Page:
A film review by Craig J. Koban
2004, PG, 116 mins.
Herb Brooks: Kurt Russell / Jim Craig: Eddie Cahill / Jack O'Callahan: Michael Mantenuto / Mike Eruzione: Patrick O'Brien Dempsey / Ralph Cox: Kenneth Mitchell / Rob McClanahan: Nathan West / Craig Patrick: Noah Emmerich / Mrs. Brooks: Patricia Clarkson
Directed by Gavin O'Connor / Written by Eric Guggenheim
Let's face it, hockey is and always
has been (as far as Canadians are concerned, myself included) our game. It's in our collective consciousness, our
spirits, and it's an inseparable and integral part of our national history
and culture. The intoxicating allure of the game is really what separates
us from everyone else.
Itís ironic, having said that,
because on February 22, 1980 the game really belonged to the U.S. Olympic
The 1970's that paved the way for
the 80's were riddled with social and political calamities for the United
States. Watergate all but polarized the American public and can be
attributed for the genuine lack of trust in political figures that can
still be seen in the present day. The U.S. failure in Vietnam left its
citizens flabbergasted. The Cold War, in the late 70's, was reaching a
climatic peak. In 1979 not only did Moscow invade Afghanistan, but a
group of Iranians took U.S. citizens hostage, which erupted into a national
Before the dawn of 1980, President Jimmy Carter, in a gutsy presidential
address, told the American people that he was fearing that they were losing
"confidence" in their country.
But on February 22,
1980 in Lake
Placid, New York a ragtag group of American hockey players defeated the then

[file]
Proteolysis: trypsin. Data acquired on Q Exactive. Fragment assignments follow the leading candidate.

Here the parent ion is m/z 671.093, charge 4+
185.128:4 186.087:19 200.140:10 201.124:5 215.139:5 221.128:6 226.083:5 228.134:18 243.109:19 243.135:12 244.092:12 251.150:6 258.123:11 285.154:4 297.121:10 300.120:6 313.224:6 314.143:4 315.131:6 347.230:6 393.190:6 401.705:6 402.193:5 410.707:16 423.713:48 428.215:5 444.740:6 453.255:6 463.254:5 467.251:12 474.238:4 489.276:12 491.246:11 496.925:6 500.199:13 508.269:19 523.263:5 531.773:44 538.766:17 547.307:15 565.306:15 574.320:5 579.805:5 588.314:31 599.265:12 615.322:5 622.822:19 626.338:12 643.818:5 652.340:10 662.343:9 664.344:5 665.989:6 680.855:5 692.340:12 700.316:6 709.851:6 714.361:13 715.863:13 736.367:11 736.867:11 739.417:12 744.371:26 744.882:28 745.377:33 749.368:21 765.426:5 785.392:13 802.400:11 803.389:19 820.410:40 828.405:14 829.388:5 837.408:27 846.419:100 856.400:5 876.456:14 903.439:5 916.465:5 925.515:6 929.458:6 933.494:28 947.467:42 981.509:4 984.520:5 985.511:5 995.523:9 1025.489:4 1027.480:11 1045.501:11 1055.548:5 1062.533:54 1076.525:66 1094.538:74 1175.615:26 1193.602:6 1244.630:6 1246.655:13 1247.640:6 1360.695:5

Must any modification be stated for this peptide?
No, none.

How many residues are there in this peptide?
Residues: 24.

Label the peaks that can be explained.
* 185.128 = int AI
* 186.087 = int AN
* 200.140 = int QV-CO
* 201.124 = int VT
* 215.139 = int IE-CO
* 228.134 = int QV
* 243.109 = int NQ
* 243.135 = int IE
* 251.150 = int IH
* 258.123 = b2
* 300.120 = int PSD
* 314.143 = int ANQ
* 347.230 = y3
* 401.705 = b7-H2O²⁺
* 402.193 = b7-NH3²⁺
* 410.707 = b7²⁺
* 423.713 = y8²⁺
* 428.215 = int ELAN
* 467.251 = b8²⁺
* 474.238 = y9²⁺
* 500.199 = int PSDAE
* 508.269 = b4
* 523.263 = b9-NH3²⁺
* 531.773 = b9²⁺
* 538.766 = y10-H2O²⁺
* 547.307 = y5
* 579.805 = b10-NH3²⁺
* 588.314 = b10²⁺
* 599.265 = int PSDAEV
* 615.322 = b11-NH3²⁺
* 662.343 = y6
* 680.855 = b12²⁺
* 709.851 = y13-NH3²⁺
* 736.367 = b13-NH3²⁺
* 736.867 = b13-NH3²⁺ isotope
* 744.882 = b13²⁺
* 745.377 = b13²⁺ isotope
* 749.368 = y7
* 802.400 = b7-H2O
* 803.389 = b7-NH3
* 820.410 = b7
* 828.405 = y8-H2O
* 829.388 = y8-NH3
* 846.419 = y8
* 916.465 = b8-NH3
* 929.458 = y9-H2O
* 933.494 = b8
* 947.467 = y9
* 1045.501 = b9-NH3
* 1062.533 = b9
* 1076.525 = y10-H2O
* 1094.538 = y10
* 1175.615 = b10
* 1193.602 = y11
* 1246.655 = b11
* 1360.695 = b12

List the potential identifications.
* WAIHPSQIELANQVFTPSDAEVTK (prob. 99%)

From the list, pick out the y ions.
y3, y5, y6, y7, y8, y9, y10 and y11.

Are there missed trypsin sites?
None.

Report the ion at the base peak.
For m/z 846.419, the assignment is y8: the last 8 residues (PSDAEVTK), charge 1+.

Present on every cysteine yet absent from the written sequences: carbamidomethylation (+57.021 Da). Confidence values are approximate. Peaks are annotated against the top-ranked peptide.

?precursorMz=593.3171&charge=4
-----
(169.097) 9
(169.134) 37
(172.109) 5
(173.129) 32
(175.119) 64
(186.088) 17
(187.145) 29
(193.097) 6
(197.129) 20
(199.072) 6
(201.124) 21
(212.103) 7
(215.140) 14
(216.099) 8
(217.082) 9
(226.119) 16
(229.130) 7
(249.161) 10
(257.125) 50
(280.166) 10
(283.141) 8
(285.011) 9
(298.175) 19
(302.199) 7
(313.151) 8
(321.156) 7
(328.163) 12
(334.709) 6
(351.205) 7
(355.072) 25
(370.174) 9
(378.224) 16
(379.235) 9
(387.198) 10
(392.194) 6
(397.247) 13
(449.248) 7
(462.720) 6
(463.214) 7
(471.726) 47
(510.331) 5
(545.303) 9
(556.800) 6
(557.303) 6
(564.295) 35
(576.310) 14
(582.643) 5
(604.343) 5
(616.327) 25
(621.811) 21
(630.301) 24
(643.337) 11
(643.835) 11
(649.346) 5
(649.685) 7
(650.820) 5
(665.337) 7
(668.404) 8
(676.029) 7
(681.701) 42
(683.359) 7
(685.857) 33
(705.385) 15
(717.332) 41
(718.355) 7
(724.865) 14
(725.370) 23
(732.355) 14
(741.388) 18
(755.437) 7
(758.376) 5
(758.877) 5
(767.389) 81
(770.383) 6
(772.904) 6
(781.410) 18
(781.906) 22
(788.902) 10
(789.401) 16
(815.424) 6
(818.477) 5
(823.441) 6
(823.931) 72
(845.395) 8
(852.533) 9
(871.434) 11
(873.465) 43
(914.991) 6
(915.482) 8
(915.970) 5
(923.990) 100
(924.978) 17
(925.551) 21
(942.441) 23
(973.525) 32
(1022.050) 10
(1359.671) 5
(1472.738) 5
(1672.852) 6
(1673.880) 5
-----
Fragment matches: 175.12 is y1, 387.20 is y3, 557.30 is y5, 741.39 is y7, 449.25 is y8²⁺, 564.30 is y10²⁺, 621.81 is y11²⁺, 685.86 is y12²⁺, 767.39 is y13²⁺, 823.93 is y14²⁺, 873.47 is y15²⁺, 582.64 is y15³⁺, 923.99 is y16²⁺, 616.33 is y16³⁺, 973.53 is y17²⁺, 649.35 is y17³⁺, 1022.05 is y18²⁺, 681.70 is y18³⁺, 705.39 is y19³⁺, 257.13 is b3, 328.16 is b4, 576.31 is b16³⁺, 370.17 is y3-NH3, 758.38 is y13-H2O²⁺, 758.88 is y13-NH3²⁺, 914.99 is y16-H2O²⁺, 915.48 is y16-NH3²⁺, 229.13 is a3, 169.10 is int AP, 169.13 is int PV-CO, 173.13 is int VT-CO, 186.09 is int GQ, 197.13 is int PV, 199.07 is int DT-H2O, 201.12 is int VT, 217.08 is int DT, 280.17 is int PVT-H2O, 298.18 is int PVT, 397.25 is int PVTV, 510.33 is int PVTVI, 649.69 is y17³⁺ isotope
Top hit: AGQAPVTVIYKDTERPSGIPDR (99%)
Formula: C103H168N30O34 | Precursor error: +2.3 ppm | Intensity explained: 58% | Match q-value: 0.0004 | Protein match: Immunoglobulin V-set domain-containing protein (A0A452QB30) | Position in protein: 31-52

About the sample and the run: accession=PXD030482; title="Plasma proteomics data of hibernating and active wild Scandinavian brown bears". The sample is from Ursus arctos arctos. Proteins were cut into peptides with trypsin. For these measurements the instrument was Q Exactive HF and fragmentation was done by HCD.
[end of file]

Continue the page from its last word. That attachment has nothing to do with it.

unstoppable Russian team and went on to win a gold medal at the 1980 Winter
So, big deal...right?
Itís easy to overlook the cultural and historical significance of this victory, the "Miracle on Ice". It was analogous to a bunch of pond hockey players defeating the Detroit Red Wings. The U.S. never defeated the Russians in 20 years up until 1980. The Russians, a year earlier, punished a team of NHL All-Stars 6-0. The U.S. hockey team that was gathered in 1980 did not have the "best of the best", but were comprised of mostly adequate talent. The Russian team was arguably the best hockey team in the world with one of the best goaltenders ever to lace up the skates. They had players that were teammates for 15 years, whereas the U.S. team only had six months to develop chemistry. Yet, on that day in Lake Placid nearly 24 years ago, a Minnesota coach with a bit of University experience named Herb Brooks took his team of misfits and won what ESPN.com voted as "the greatest game in sports history." That game instilled confidence in the Americans and it was a breath of fresh air that made people forget the problem-filled 1970's.
Simply put...it gave them something to just cheer
a wonderful new family entertainment, is the story of this great sports moment.
However, it's not so much about the victory as it is about the journey towards the
victory. At the center of it all is Herb Brooks, played very
effectively by Kurt Russell, and the film is really his story of how he
commanded a singular and confident vision to take the U.S. team to Olympic